Remove all the hype, all the sensationalism, and Anthem's security dilemma is no different from one that any other large organization would face. Was this attack truly sophisticated, or could anyone have pulled it off?
On December 10, 2014, someone compromised a database owned by Anthem Inc., the nation's second largest health insurer.
The compromise wasn't discovered until January 27, 2015, after a database administrator discovered his credentials being used to run a questionable query – a query he didn't initiate. Two days later (January 29), Anthem alerted federal authorities and HITRIUST C3 that their internal investigation determined the incident was in fact a data breach. On February 4, 2015, the company disclosed the breach to the public.
"Anthem was the target of a very sophisticated external cyber attack. These attackers gained unauthorized access to Anthem’s IT system and have obtained personal information from our current and former members," Anthem President and CEO, Joseph R. Swedish, said in a statement.
Those responsible for the attack were able to obtain "personal information from our current and former members such as their names, birthdays, medical IDs/social security numbers, street addresses, email addresses and employment information, including income data," the statement added.
The scope of the breach isn't fully understood, but there's a good chance that a majority of the 80 million records contained in the compromised database were exposed. According to company metrics, one in nine Americans have medical coverage through one of Anthem's affiliated plans.
Anthem, based on data posted to LinkedIn and job listings, uses TeraData for data warehousing, which is a robust platform that's able to work with a number of enterprise applications.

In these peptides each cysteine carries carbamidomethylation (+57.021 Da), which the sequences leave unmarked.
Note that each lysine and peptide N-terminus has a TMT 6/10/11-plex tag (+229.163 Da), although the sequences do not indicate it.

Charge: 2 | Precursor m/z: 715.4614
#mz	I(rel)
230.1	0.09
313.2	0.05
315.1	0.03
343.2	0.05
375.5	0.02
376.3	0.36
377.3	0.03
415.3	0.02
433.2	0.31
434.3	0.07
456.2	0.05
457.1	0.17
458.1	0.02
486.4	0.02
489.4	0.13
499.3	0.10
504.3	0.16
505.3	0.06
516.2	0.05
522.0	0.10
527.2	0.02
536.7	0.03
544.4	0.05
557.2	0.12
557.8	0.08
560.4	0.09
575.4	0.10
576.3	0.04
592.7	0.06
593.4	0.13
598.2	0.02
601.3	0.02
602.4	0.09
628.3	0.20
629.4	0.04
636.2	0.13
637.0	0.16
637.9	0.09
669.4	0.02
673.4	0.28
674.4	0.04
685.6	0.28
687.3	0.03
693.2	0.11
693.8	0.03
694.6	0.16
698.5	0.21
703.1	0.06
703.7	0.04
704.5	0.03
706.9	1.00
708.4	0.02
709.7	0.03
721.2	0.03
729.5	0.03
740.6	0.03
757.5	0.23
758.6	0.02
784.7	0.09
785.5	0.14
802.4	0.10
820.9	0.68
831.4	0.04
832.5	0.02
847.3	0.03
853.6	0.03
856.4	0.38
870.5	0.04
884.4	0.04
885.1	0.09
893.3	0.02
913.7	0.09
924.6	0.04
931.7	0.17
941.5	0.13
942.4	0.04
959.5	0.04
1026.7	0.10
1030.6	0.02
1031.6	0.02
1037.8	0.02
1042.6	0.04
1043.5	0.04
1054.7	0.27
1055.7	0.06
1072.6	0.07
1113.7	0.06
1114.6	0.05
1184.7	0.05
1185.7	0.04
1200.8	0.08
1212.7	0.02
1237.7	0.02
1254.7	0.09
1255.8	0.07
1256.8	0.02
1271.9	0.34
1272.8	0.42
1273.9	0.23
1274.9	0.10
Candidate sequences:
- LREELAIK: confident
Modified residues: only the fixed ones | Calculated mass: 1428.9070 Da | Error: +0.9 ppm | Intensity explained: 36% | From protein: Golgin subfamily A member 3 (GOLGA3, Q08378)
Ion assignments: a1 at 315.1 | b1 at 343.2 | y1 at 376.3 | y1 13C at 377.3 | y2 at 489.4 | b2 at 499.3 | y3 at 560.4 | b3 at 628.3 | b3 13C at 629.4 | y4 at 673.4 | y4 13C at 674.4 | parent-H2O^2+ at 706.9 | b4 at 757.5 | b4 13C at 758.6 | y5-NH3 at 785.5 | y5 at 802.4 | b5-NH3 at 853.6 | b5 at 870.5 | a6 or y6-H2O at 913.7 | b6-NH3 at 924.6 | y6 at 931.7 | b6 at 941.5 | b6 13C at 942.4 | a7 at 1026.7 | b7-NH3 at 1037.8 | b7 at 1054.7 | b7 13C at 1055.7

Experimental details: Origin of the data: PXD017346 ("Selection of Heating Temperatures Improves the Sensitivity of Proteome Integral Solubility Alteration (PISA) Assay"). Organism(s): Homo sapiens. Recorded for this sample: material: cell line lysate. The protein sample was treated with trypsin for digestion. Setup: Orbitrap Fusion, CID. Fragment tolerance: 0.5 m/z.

This technical detail also provides an idea on the level of security Anthem had available, as TeraData has a number of solid security controls available to customers, such as user-level security controls, role-based support, directory integration, traffic encryption, in addition to auditing and monitoring.
In the aftermath of the breach at Anthem, experts have speculated on whether the data in the database was encrypted at the time the attackers compromised it.
The problem is, while HIPAA requires that identifying information be encrypted, that protection goes by the wayside once an attacker compromises an administrator's credentials. So even if the data was encrypted, it didn't matter once the attacker(s) had total control over the database.
As for the attack itself, was it truly sophisticated or will the investigation reveal an attack that's similar to the ones that target organizations the world over day-after-day?
The Associated Press, looking to confirm information first posted by Salted Hash, got Anthem on the record to confirm that not only did the incident start last December, but the company also confirmed that five tech employees had their credentials compromised. It wasn't clear if this number included the employee who raised the alarm after noticing his credentials being abused, but the count is still significant.
Easier is better. So while the attackers could have used Java, Windows, or Adobe vulnerabilities, the fastest way to obtain credentials is to ask for them, which is exactly what Phishing does in most cases.
Between Google, LinkedIn, Facebook, and various posts across the Web, it wouldn't take long to develop an email scheme that would eventually lead someone within Anthem's technology group to reveal their credentials.
But the difference between a passive attack that uses Phishing and what happened at Anthem is persistence.
Based on Anthem's defenses, it's possible that they attacker(s) tried to compromise the database earlier in 2014, but were thwarted. However, they kept at it and eventually succeeded. Generic attacks play the numbers game, hoping to get victims on volume. Focused attacks have a small number of targets, and keep taking shots until they get a hit.
While it's possible that legacy systems are in use on the network, or perhaps Anthem was behind on patches or other maintenance, it doesn’t matter once the credentials have been compromised.
"It will be interesting to discover of what exactly the DBA's credentials consisted. If they were simply a username and a password, shame on Anthem. Even President Obama has figured out that systems containing PII need two-factor authentication, and said so in his Presidential cybersecurity directive," said John Zurawski, Vice President at Authentify.